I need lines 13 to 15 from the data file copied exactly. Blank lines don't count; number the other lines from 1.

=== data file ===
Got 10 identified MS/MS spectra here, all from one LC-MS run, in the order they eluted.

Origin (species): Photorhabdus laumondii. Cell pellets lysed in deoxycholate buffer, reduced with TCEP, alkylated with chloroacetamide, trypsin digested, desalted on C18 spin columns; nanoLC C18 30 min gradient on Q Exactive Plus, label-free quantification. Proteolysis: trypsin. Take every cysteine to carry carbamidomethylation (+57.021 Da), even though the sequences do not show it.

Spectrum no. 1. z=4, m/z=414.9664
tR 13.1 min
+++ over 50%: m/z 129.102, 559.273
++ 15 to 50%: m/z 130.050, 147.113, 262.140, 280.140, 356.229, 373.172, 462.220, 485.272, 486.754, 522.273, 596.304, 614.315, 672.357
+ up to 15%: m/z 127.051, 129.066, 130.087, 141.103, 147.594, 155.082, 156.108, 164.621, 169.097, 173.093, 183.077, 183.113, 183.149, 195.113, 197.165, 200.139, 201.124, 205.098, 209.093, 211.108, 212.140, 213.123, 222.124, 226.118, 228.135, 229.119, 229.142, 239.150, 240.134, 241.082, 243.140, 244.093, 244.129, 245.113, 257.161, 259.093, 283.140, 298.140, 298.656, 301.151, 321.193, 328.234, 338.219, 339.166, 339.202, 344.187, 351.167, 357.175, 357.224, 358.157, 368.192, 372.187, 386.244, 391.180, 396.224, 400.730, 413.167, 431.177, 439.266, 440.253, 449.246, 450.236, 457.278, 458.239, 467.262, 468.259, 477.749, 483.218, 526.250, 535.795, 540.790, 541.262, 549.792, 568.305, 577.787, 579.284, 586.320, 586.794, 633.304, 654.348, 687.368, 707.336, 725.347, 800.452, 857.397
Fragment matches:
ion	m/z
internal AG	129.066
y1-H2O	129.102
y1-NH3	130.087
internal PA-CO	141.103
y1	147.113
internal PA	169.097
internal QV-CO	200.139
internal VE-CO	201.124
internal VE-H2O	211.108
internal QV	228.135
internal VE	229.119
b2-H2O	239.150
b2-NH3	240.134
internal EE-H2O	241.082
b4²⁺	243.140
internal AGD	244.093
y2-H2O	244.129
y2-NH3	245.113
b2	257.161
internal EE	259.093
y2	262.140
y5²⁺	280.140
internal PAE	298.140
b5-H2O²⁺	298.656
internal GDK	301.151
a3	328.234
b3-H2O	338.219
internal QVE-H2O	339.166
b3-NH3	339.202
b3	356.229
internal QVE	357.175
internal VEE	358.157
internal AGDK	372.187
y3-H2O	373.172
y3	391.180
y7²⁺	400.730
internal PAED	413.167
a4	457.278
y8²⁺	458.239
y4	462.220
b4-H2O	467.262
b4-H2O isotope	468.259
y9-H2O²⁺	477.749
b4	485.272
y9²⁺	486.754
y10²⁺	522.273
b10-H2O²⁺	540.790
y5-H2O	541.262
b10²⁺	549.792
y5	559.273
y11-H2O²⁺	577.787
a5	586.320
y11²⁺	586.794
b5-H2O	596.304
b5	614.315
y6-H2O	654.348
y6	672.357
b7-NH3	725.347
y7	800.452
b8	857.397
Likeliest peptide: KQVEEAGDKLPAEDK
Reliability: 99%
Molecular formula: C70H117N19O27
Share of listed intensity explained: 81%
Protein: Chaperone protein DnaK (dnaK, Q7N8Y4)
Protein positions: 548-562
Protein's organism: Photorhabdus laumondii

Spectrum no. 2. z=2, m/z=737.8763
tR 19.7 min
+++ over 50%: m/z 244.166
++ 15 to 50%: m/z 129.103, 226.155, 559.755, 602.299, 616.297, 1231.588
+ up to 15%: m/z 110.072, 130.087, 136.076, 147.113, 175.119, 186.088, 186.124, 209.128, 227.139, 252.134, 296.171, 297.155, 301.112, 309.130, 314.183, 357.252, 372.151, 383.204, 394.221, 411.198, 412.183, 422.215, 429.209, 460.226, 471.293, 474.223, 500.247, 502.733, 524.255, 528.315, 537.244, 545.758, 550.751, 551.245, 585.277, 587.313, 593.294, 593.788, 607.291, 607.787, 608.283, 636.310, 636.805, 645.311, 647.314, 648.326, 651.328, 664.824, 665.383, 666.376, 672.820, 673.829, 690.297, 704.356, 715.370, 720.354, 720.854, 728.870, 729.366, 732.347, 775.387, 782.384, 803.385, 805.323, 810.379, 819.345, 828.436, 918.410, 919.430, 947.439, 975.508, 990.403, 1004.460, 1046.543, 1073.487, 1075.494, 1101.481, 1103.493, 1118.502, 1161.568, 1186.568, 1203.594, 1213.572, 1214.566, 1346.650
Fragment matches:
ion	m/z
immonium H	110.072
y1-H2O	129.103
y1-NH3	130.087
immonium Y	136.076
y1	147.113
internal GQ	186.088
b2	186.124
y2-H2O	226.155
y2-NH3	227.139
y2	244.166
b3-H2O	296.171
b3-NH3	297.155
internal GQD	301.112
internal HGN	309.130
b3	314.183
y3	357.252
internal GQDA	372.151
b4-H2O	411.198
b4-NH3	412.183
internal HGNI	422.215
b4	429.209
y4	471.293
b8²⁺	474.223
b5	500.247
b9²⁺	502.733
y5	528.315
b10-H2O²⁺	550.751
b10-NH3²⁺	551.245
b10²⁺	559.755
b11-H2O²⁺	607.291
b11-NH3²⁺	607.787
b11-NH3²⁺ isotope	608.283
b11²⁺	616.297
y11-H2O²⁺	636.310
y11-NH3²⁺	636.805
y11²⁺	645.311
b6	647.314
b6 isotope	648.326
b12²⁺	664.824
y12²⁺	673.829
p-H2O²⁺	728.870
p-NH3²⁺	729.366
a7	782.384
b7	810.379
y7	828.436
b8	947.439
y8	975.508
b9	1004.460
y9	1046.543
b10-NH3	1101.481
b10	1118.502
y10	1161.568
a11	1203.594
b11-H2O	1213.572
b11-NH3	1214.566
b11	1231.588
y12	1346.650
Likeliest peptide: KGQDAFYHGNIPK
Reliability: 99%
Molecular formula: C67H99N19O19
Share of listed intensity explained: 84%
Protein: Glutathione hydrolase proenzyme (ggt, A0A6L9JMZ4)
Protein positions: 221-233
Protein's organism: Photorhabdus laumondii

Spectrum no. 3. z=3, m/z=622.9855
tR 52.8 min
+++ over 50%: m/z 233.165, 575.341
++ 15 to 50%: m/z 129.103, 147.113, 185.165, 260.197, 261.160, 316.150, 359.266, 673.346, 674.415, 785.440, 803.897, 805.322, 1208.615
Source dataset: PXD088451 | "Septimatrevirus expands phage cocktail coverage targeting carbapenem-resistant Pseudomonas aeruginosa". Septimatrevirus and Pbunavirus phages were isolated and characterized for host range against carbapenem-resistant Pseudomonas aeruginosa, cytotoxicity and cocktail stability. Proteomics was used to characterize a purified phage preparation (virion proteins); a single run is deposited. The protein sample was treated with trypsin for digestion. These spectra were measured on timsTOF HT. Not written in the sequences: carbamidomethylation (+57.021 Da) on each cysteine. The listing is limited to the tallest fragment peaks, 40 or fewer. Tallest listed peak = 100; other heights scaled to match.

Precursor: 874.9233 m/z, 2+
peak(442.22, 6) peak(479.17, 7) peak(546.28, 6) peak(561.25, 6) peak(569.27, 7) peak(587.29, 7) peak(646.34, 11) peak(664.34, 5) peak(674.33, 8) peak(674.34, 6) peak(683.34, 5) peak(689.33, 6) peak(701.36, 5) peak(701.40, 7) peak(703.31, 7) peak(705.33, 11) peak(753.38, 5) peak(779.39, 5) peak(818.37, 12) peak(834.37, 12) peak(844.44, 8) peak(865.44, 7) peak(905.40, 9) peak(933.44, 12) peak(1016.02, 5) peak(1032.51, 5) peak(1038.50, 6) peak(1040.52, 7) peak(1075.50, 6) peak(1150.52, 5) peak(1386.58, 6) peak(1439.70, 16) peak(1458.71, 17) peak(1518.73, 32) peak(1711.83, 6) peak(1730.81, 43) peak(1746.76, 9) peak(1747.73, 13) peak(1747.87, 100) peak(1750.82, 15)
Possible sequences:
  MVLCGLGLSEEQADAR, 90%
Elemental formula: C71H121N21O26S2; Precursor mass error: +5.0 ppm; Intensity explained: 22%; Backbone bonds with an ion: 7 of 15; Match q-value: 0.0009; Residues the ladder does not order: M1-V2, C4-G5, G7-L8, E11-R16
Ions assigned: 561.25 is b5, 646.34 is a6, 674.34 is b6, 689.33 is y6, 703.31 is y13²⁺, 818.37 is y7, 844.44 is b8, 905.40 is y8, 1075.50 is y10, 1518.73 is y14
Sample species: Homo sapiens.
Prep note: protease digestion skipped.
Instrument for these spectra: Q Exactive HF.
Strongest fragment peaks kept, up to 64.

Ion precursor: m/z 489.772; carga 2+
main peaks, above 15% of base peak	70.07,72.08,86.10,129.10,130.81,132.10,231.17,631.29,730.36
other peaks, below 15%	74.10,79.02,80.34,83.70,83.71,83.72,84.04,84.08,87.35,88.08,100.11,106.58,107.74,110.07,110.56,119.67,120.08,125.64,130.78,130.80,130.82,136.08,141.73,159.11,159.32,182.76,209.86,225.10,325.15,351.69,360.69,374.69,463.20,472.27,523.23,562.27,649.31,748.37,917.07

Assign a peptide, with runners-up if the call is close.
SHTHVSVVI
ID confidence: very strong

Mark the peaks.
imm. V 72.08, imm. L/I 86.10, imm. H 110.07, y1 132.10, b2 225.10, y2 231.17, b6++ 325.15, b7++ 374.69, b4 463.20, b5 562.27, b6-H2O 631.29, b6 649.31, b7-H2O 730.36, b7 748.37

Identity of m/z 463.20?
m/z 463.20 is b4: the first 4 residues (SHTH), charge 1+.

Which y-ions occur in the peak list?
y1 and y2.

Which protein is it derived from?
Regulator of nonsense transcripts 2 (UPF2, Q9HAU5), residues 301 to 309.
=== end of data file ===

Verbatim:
internal PA-CO	141.103
y1	147.113
internal PA	169.097